“‘Which, surely, suggests that it’s not Islam as such that is dictating the burning of churches.’
            – No, not ‘as such’, although you’d have a hard time convincing me and a lot of other people that Islam has *nothing* to do with it.”

            I wouldn’t make the attempt. I don’t believe anything so sillyt. Again, though, the situation isn’t as black and white as you seem inclined to make it.

            “it’s going to take more than posting a singular photo of progressive Muslims and the Surat Al-Nur to convince folks that these folks *are* in fact being driven by their interpretations of Islam, interpretations, by the way, that carry a large cachet in the Middle East at large.”

            So — just to be clear — you think that the people ringing the church weren’t motivated at all by their understanding of Islam, and/or may actually have been going against their understanding of Islam?

            If that’s your claim, upon what do you base it?

            I suspect, however, that that isn’t your claim, and that you intended to write “that these folks AREN’T in fact being driven by their interpretations of Islam.”

            If THAT’S what you mean to say, you’re shadow boxing with a straw man, since that’s not what I think and it’s nothing that I feel any need to argue for.

  • ian torres

    Hi there I’m from the Philippines. Though I’m quite a distance away, I’d like to share my own “part of the world”, at the promptings of hearing some people who have gotten the idea that Muslims must hate non-Muslims. As some people already know my country is dominantly Catholic Christian. We have next door
    neighboring countries that are Islam but we are generally on good terms
    with each other. (Anyone still seeing Jihadist and Muslim as one in
    their mind should go to Malaysia and see that they can be as peaceful,
    urbanized and modern as any other person in the world.) I attend mass in
    a Catholic chapel that has a Mosque just across the hall and the people who attend these two places don’t mind at all. As I walk home
    from mass I get to buy stuff from stores along the way, a good deal of
    them are owned by Muslims. Yes there’s this issue with the so-called “Islamic Liberation Front” down south in our country,
    but like many terrorists, they’re just a bunch of bullies who
    unfortunately use the cover of Islam to justify their acts. Just like some bullies who justify their acts as “patriotic acts” or other “acts of loyalty”. They have
    hurt, harassed and killed Muslims as well as Christians; their
    movement is more motivated on political than their religious beliefs. On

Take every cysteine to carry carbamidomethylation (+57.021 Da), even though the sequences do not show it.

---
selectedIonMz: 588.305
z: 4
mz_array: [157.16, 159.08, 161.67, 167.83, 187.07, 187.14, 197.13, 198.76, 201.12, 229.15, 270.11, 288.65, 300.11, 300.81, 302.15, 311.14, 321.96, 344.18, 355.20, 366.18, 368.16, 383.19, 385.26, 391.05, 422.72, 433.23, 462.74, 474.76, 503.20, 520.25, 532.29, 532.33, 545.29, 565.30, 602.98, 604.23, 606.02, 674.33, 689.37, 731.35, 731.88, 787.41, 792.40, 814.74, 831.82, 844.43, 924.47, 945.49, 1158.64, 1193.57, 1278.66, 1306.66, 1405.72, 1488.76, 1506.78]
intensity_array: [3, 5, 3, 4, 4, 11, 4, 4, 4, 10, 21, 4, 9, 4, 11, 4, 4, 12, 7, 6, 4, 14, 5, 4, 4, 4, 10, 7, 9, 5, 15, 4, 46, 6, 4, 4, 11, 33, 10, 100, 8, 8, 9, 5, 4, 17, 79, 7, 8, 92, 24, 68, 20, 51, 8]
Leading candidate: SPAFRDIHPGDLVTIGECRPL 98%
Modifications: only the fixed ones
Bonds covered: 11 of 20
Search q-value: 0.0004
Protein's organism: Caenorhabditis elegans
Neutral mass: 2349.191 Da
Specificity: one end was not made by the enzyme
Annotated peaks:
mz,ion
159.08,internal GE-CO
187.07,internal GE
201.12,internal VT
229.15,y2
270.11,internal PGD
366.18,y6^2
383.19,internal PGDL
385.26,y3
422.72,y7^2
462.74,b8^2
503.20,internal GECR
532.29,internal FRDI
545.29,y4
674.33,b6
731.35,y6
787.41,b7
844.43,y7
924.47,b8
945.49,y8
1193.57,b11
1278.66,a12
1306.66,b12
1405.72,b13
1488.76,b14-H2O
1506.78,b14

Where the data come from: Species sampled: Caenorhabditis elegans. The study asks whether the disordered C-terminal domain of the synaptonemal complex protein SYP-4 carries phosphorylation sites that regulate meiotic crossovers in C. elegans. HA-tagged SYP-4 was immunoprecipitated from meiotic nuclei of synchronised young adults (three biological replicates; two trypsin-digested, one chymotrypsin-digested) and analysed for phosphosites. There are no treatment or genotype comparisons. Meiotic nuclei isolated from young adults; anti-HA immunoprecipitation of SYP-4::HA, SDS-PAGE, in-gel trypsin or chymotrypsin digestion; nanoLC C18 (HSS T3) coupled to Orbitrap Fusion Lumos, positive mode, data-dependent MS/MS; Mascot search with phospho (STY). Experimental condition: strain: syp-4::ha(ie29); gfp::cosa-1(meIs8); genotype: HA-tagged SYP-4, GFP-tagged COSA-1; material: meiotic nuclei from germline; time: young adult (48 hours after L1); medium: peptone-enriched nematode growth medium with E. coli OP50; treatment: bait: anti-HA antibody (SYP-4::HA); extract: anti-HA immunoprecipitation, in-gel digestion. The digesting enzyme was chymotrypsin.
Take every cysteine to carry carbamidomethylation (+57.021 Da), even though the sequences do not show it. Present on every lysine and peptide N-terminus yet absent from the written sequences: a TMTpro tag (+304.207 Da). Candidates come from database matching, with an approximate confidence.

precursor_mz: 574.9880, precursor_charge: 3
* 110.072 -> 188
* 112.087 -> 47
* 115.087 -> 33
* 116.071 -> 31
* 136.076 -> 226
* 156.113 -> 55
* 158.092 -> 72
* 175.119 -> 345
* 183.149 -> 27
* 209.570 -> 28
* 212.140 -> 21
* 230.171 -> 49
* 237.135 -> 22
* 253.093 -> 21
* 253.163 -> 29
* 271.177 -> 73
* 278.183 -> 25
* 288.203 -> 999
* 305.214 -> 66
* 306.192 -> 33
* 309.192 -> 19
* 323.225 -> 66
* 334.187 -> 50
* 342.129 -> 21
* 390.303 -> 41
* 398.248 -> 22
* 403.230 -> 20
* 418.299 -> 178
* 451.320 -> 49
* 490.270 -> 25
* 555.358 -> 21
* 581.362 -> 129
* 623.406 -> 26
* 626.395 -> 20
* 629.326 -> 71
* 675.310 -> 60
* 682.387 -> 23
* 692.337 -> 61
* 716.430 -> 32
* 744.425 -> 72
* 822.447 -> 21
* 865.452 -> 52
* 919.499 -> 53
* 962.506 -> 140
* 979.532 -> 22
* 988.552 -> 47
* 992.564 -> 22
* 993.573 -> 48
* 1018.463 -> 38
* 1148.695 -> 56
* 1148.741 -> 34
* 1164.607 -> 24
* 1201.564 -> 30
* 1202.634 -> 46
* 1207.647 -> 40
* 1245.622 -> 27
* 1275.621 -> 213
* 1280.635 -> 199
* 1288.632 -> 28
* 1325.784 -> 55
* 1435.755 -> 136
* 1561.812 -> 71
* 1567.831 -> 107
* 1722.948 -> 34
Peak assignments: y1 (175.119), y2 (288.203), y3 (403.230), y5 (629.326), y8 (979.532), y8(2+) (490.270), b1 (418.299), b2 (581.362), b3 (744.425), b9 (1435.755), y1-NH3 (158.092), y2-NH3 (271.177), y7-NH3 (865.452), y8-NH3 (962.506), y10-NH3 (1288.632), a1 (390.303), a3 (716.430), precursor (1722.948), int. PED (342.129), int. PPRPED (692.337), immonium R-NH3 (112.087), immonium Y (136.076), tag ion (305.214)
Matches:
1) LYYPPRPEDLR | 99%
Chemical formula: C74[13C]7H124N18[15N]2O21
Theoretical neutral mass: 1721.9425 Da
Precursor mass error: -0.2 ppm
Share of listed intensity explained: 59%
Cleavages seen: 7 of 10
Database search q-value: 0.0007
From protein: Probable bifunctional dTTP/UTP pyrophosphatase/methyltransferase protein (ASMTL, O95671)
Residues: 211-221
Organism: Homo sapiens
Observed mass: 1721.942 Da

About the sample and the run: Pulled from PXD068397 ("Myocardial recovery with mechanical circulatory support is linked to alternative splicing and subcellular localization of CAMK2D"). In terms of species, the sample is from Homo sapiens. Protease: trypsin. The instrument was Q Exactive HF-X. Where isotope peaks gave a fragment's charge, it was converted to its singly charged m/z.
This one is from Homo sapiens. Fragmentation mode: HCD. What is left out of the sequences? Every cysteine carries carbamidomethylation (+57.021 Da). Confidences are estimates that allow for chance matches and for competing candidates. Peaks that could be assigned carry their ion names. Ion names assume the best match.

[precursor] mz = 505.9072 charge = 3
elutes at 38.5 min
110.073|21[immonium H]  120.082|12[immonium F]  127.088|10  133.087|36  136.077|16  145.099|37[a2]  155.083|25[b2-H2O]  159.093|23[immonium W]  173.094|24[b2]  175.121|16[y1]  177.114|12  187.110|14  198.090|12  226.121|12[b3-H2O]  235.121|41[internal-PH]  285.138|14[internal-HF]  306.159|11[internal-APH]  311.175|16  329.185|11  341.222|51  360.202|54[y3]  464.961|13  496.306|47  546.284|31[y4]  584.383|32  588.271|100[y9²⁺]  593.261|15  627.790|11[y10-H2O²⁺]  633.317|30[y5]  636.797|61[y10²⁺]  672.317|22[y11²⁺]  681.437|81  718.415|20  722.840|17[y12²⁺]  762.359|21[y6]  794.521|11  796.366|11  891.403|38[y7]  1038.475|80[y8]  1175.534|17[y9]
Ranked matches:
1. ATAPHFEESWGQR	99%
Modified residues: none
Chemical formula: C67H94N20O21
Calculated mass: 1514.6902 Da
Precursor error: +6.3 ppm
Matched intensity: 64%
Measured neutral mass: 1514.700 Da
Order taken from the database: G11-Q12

another note, we’ve also had a good number of Iranians studying in our
    country. Some of them chose to stay and now live here. These people are
    just people; they can be as mean and as nice as everybody else. One of
    my favorite eating spots is down across the street where this Iranian
    had set up a Persian restaurant. Really love their food! I really do hope we can learn get along.

    • DanielPeterson

      Thank you, Ian Torres, for your valuable perspective. I’ve never been to the Philippines, unfortunately, but I’ve spent a little bit of time in Malaysia, and I was deeply (and positively) impressed by the Muslims I met there.

  • MarciDiCrucis

    I believe that because of his devout Islamic faith Saladin was also respectful of Christianity and Churches.

  • David_Naas

    If we judge all adherents of any particular religion, philosophy, or political outlook by their worst, most bigoted and fundamentalist (did I slip there) members, of course we will easily condemn that religion. I say ‘easily’, for it is unfortunately a basic human trait to condemn the Other rather than try to understand (thinking hurts, don’t y’know).
    Mormons, above all people ought to be sensitive to that sort of thinking.
    All that being said (I have no credentials of any kind), there are aspects of “folk-cultural Islam” that I really do have a problem with, especially in its treatment of women. There are also aspects of cultural Islam that put the rest of the world o shame.
    However, to issue blanket denunciations of any group is not the mark of an intelligent, humble person, no matter what faith one may profess.

  • Barbara Jones

    I fully realise that I am not an intellectual, that I have no knowledge of the Quran, but I do know that I have many, many Muslim friends, both here in Australia and elsewhere in the World, and they are ALL of them, without any hesitation, condemning the conflict and atrocities that have happened in the past, and are happening all around us now…

    The problems in Egypt are disastrous in the very least, and my heart goes out to all those who are caught up in this terrible state of affairs…

    I can understand why the Muslims surrounded the Church of the Holy Sepulcher, it is, even though a Christian edifice, still a religious one, and even though Muslims don’t believe, as we do that Jesus Christ was and is the Son of God, they do revere Him as a Prophet…

    Why can’t we as a human race be more tolerant of others who believe differently to ourselves, is it just beyond our natures?